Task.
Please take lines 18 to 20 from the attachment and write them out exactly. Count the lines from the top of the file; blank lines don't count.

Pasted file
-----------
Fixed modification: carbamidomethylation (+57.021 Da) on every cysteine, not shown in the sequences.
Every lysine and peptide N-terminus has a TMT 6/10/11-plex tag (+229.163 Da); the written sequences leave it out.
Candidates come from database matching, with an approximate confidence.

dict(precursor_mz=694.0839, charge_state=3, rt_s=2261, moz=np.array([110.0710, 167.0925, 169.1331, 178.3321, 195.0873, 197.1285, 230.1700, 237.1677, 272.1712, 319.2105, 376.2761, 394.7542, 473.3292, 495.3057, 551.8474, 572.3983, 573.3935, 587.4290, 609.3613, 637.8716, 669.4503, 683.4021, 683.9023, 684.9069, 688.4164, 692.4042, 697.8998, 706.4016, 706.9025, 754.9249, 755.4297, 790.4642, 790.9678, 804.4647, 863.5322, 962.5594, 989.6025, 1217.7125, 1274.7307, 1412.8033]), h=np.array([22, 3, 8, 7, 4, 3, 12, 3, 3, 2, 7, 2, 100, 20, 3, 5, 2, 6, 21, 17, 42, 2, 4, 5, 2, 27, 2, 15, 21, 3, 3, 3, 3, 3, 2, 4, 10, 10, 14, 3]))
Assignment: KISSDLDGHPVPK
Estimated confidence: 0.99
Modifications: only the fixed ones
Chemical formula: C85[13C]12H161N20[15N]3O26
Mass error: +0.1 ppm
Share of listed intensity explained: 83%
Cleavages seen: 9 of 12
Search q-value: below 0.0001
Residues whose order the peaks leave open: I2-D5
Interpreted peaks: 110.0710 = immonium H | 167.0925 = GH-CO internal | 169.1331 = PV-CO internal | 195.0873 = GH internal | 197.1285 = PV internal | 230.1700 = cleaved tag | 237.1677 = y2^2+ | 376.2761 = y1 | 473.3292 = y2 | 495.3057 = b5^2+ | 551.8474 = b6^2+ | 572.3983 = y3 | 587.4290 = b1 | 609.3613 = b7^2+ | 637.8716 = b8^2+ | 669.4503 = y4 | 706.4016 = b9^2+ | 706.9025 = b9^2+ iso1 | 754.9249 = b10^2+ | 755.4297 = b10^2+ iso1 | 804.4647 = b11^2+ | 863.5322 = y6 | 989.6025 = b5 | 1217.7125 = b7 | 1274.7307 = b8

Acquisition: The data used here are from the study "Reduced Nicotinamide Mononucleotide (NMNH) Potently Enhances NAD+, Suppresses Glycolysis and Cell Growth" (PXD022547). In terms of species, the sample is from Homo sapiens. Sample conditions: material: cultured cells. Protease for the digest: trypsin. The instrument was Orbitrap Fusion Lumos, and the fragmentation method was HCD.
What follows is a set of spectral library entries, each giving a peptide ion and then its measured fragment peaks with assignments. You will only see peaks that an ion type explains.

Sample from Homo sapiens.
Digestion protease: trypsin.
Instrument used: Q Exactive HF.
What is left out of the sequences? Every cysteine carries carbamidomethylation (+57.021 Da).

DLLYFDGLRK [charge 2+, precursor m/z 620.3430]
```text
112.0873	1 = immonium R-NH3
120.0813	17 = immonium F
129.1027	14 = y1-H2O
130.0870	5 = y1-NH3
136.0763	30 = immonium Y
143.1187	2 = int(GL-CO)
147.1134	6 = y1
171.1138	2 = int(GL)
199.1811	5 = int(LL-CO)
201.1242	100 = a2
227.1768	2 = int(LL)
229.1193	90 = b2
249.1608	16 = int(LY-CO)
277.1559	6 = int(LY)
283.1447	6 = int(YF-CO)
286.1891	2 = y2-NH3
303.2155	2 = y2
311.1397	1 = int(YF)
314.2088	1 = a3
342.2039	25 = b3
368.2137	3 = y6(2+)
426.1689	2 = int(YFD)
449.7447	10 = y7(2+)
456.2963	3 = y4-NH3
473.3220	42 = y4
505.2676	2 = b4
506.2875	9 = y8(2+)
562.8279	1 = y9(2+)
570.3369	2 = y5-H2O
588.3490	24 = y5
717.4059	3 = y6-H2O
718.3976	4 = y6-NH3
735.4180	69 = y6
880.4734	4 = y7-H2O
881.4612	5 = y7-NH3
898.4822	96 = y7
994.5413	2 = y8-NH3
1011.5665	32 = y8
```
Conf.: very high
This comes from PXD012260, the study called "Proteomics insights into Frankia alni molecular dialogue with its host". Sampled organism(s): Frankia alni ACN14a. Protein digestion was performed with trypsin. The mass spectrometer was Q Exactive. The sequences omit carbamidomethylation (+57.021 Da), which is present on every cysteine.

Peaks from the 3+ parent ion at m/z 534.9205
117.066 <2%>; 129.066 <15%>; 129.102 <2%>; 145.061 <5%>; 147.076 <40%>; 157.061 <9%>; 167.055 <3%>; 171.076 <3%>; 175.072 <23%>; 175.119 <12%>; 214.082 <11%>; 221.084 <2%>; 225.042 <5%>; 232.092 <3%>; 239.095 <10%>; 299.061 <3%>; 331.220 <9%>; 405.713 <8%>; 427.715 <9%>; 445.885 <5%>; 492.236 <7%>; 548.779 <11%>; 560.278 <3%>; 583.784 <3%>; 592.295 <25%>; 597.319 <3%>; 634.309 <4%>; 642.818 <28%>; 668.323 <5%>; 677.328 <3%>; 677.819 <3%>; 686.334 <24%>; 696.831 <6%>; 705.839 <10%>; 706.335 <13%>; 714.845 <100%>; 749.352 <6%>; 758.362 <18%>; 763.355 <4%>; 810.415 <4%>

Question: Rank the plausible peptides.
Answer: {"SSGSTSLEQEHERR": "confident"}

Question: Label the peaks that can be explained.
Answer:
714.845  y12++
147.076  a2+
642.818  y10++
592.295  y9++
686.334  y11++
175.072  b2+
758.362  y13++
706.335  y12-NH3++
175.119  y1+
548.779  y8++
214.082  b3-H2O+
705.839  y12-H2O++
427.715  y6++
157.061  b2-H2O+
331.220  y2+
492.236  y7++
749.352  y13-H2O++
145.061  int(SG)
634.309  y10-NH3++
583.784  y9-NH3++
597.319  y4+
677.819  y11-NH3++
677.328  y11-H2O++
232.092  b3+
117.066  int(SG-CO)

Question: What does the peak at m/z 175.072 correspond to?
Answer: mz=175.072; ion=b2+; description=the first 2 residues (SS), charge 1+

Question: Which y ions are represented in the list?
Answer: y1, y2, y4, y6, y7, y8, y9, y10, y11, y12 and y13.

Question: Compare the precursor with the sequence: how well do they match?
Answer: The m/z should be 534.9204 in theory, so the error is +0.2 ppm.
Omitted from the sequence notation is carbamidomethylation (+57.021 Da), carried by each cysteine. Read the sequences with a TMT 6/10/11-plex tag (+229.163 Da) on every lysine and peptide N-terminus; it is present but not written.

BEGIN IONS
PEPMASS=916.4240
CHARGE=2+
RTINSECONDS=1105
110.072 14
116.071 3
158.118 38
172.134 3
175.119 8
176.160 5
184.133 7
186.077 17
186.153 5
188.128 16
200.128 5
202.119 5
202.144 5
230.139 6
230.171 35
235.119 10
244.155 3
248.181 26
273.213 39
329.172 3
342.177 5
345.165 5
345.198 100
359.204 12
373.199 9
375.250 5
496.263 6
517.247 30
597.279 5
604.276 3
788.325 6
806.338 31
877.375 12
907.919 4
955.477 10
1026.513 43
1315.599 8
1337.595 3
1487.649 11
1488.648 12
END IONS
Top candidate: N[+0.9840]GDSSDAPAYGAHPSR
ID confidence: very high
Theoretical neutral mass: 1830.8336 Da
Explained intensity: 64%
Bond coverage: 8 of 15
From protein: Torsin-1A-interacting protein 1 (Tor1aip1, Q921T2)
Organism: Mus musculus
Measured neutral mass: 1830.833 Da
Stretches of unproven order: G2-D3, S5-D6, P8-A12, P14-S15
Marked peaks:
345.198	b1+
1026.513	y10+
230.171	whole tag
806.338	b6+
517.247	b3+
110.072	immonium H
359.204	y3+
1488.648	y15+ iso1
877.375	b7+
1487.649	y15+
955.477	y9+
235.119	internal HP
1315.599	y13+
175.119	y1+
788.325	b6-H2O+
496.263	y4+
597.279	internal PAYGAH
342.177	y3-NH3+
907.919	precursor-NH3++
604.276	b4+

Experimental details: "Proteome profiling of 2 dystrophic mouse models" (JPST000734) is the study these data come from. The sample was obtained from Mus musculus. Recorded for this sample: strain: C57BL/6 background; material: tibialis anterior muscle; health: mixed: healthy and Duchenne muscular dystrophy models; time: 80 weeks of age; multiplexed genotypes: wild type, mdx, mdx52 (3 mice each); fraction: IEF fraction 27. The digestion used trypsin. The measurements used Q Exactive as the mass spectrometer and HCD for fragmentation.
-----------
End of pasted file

Digestion protease: trypsin.
Instrument used: Q Exactive HF.
What is left out of the sequences? Every cysteine carries carbamidomethylation (+57.021 Da).